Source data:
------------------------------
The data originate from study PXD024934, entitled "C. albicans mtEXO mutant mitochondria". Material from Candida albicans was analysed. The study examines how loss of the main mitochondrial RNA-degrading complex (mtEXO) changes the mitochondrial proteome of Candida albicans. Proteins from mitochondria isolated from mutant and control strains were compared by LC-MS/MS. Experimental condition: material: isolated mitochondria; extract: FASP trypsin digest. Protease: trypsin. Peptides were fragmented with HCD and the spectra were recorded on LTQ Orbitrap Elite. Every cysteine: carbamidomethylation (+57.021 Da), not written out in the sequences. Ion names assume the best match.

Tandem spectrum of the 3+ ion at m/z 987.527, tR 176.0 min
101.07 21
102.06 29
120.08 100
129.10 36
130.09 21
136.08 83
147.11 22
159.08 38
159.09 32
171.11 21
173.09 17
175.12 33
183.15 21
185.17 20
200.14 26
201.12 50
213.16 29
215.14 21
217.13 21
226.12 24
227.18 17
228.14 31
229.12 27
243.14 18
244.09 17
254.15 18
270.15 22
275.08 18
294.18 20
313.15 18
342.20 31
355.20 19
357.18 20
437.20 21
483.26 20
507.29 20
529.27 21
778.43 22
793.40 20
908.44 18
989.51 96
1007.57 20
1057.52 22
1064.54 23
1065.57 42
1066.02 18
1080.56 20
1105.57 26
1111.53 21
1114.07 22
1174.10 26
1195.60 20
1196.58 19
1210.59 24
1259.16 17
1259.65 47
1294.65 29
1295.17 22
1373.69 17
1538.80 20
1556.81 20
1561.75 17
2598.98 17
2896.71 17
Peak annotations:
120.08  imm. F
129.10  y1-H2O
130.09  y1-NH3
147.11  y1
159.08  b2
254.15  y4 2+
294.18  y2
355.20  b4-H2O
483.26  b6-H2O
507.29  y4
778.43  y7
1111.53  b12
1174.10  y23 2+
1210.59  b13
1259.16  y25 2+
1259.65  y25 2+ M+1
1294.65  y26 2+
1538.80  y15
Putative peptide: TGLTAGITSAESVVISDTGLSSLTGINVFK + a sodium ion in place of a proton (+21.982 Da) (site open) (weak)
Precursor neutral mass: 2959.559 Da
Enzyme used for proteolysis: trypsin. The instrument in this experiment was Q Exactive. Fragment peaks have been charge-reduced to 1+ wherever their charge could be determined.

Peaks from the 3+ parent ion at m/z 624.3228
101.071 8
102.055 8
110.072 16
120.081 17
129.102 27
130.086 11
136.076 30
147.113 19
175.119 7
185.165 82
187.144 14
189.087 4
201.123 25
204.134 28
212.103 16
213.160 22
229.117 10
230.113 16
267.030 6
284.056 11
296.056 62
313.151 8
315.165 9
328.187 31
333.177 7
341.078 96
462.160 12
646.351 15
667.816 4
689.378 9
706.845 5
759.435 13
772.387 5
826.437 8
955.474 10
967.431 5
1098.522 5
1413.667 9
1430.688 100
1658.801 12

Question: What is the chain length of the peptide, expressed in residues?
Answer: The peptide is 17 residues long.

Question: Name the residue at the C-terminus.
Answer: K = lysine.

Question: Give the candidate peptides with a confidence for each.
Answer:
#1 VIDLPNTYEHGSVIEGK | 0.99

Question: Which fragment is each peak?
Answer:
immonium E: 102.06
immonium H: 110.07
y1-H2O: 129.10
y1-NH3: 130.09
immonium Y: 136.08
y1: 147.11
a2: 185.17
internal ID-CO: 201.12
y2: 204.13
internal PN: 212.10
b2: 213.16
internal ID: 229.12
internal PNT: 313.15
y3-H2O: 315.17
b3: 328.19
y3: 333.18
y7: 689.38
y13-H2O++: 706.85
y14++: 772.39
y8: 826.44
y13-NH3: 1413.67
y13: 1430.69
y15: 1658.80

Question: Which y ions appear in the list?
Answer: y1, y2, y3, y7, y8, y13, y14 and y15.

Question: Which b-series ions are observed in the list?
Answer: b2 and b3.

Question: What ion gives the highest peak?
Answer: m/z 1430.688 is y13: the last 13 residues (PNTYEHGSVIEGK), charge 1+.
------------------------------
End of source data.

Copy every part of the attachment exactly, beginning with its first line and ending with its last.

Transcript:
The data originate from study PXD024934, entitled "C. albicans mtEXO mutant mitochondria". Material from Candida albicans was analysed. The study examines how loss of the main mitochondrial RNA-degrading complex (mtEXO) changes the mitochondrial proteome of Candida albicans. Proteins from mitochondria isolated from mutant and control strains were compared by LC-MS/MS. Experimental condition: material: isolated mitochondria; extract: FASP trypsin digest. Protease: trypsin. Peptides were fragmented with HCD and the spectra were recorded on LTQ Orbitrap Elite. Every cysteine: carbamidomethylation (+57.021 Da), not written out in the sequences. Ion names assume the best match.

Tandem spectrum of the 3+ ion at m/z 987.527, tR 176.0 min
101.07 21
102.06 29
120.08 100
129.10 36
130.09 21
136.08 83
147.11 22
159.08 38
159.09 32
171.11 21
173.09 17
175.12 33
183.15 21
185.17 20
200.14 26
201.12 50
213.16 29
215.14 21
217.13 21
226.12 24
227.18 17
228.14 31
229.12 27
243.14 18
244.09 17
254.15 18
270.15 22
275.08 18
294.18 20
313.15 18
342.20 31
355.20 19
357.18 20
437.20 21
483.26 20
507.29 20
529.27 21
778.43 22
793.40 20
908.44 18
989.51 96
1007.57 20
1057.52 22
1064.54 23
1065.57 42
1066.02 18
1080.56 20
1105.57 26
1111.53 21
1114.07 22
1174.10 26
1195.60 20
1196.58 19
1210.59 24
1259.16 17
1259.65 47
1294.65 29
1295.17 22
1373.69 17
1538.80 20
1556.81 20
1561.75 17
2598.98 17
2896.71 17
Peak annotations:
120.08  imm. F
129.10  y1-H2O
130.09  y1-NH3
147.11  y1
159.08  b2
254.15  y4 2+
294.18  y2
355.20  b4-H2O
483.26  b6-H2O
507.29  y4
778.43  y7
1111.53  b12
1174.10  y23 2+
1210.59  b13
1259.16  y25 2+
1259.65  y25 2+ M+1
1294.65  y26 2+
1538.80  y15
Putative peptide: TGLTAGITSAESVVISDTGLSSLTGINVFK + a sodium ion in place of a proton (+21.982 Da) (site open) (weak)
Precursor neutral mass: 2959.559 Da
Enzyme used for proteolysis: trypsin. The instrument in this experiment was Q Exactive. Fragment peaks have been charge-reduced to 1+ wherever their charge could be determined.

Peaks from the 3+ parent ion at m/z 624.3228
101.071 8
102.055 8
110.072 16
120.081 17
129.102 27
130.086 11
136.076 30
147.113 19
175.119 7
185.165 82
187.144 14
189.087 4
201.123 25
204.134 28
212.103 16
213.160 22
229.117 10
230.113 16
267.030 6
284.056 11
296.056 62
313.151 8
315.165 9
328.187 31
333.177 7
341.078 96
462.160 12
646.351 15
667.816 4
689.378 9
706.845 5
759.435 13
772.387 5
826.437 8
955.474 10
967.431 5
1098.522 5
1413.667 9
1430.688 100
1658.801 12

Question: What is the chain length of the peptide, expressed in residues?
Answer: The peptide is 17 residues long.

Question: Name the residue at the C-terminus.
Answer: K = lysine.

Question: Give the candidate peptides with a confidence for each.
Answer:
#1 VIDLPNTYEHGSVIEGK | 0.99

Question: Which fragment is each peak?
Answer:
immonium E: 102.06
immonium H: 110.07
y1-H2O: 129.10
y1-NH3: 130.09
immonium Y: 136.08
y1: 147.11
a2: 185.17
internal ID-CO: 201.12
y2: 204.13
internal PN: 212.10
b2: 213.16
internal ID: 229.12
internal PNT: 313.15
y3-H2O: 315.17
b3: 328.19
y3: 333.18
y7: 689.38
y13-H2O++: 706.85
y14++: 772.39
y8: 826.44
y13-NH3: 1413.67
y13: 1430.69
y15: 1658.80

Question: Which y ions appear in the list?
Answer: y1, y2, y3, y7, y8, y13, y14 and y15.

Question: Which b-series ions are observed in the list?
Answer: b2 and b3.

Question: What ion gives the highest peak?
Answer: m/z 1430.688 is y13: the last 13 residues (PNTYEHGSVIEGK), charge 1+.